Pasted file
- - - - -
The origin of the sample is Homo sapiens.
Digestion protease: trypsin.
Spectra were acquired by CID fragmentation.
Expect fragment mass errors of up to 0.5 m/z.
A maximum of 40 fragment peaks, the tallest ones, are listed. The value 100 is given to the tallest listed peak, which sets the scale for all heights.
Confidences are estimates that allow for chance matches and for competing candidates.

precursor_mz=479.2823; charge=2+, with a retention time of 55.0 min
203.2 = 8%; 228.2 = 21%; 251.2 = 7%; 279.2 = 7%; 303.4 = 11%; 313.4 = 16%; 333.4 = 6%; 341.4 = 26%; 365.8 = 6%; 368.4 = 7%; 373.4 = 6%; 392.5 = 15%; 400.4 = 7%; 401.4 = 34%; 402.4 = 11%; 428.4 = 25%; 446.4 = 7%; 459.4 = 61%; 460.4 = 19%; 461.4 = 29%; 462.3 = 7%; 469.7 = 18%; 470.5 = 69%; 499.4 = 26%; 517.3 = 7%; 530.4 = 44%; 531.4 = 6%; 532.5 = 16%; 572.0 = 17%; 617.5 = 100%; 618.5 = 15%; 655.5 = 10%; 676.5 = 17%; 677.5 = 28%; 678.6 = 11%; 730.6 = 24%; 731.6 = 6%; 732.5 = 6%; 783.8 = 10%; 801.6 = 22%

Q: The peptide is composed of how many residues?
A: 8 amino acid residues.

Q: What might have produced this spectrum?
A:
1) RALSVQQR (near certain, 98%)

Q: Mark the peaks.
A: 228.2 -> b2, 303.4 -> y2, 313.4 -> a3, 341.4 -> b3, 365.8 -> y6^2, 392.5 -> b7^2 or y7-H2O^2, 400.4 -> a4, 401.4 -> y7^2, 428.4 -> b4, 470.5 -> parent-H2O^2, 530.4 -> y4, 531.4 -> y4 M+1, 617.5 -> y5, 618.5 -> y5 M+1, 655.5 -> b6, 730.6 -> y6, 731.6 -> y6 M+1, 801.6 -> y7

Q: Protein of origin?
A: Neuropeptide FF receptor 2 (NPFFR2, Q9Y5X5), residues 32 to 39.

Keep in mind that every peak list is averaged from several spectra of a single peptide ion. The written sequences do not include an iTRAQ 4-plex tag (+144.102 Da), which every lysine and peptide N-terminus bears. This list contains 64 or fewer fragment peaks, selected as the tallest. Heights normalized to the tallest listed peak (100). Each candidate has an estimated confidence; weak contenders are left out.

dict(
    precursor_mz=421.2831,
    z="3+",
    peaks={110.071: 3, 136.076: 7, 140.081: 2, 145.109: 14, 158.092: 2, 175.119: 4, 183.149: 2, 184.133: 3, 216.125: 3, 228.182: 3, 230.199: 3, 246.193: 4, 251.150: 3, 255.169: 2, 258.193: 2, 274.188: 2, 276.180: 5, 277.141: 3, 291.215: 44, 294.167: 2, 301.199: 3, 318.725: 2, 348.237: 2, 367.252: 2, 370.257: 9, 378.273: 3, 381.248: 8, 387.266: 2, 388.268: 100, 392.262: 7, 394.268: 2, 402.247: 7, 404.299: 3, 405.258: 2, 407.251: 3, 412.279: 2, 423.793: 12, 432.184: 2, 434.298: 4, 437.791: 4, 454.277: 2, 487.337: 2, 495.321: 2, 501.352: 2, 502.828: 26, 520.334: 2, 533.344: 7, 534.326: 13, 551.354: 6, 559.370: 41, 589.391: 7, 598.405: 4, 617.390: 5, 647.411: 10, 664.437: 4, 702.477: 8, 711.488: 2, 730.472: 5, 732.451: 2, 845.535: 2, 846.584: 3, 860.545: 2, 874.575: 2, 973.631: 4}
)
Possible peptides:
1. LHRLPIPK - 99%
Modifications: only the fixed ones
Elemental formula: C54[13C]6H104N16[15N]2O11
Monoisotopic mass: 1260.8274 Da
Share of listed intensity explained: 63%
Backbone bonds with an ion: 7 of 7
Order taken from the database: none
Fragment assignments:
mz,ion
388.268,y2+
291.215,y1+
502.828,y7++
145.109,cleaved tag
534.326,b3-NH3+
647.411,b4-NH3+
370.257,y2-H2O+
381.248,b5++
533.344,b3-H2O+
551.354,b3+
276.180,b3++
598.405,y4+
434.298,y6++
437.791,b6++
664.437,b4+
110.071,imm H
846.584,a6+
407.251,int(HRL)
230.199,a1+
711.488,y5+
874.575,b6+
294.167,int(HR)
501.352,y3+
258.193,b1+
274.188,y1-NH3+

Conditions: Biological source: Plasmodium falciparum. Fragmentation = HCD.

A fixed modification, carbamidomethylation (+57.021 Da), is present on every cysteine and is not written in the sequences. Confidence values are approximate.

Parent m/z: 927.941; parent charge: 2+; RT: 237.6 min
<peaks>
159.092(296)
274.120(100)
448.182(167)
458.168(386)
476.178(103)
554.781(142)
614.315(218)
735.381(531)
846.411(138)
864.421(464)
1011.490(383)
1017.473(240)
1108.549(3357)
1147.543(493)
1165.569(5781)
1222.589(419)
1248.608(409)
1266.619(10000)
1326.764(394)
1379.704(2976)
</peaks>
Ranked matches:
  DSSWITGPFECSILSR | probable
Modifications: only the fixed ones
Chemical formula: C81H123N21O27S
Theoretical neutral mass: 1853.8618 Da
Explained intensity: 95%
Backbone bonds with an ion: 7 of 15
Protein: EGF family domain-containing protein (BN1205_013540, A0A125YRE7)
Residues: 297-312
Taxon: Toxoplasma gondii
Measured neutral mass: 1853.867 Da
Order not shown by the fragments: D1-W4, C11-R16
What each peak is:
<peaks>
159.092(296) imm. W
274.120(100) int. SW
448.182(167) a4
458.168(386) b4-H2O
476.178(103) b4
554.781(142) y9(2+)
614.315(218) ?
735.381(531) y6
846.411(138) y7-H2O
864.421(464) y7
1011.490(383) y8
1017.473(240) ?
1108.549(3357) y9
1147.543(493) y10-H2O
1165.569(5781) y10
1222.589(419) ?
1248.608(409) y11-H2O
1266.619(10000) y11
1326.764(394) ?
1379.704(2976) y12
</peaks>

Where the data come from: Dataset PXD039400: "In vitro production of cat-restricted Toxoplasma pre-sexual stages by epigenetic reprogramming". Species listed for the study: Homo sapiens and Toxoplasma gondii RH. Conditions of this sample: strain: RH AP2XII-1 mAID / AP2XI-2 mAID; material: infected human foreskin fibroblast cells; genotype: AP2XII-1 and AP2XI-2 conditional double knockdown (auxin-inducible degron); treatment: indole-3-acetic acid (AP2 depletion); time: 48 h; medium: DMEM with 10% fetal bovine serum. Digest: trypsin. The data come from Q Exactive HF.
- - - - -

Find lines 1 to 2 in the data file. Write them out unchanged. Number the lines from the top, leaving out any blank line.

The origin of the sample is Homo sapiens.
Digestion protease: trypsin.